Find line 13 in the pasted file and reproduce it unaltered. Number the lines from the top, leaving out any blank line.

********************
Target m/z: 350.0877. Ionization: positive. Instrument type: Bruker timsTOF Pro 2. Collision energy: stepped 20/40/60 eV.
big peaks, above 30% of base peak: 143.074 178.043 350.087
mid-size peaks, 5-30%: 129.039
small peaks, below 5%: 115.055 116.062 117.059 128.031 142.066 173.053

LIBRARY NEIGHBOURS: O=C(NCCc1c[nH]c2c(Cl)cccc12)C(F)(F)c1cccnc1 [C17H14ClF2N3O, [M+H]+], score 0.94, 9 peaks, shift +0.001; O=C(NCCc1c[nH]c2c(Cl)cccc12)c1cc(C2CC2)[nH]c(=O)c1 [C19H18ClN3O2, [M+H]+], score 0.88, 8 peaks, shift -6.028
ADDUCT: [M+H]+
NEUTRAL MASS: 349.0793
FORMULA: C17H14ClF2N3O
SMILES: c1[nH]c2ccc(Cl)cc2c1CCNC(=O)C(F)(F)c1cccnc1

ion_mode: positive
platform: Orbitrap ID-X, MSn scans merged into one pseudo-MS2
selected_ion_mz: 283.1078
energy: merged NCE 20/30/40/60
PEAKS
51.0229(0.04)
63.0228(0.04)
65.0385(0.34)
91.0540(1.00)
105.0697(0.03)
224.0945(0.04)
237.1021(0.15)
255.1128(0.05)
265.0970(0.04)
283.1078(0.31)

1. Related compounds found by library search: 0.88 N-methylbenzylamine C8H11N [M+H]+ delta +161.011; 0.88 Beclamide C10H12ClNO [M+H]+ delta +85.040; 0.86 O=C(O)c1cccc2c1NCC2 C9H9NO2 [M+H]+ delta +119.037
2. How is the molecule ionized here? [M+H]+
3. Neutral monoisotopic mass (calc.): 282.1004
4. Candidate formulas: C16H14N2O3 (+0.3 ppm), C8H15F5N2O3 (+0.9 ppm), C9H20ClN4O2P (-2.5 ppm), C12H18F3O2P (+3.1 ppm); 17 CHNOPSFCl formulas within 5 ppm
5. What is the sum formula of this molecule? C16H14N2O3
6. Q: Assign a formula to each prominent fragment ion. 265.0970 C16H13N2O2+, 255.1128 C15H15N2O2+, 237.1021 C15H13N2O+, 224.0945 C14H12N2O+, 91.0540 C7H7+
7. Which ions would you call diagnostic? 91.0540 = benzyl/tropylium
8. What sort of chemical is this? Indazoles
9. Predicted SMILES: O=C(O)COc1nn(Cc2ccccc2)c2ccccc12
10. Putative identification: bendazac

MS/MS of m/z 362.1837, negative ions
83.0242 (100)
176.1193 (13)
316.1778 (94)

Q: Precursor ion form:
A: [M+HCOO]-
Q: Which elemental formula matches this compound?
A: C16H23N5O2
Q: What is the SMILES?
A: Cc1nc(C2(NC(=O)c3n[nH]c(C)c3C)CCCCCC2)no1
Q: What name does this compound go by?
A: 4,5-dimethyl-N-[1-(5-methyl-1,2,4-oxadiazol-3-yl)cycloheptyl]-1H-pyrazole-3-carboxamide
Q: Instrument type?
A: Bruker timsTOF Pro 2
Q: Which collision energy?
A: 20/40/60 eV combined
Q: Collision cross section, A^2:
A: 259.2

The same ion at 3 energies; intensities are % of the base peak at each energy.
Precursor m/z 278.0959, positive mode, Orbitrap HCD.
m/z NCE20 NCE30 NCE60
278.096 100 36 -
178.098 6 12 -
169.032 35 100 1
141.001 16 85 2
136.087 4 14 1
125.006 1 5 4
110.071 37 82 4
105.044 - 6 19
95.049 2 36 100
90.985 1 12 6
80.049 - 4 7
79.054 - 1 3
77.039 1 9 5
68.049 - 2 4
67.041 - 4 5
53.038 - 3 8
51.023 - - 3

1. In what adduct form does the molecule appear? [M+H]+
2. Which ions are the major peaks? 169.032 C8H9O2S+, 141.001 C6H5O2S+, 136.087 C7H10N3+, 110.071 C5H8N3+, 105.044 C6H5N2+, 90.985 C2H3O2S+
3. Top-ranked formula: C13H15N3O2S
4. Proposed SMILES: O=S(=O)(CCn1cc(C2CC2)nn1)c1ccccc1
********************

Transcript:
energy: merged NCE 20/30/40/60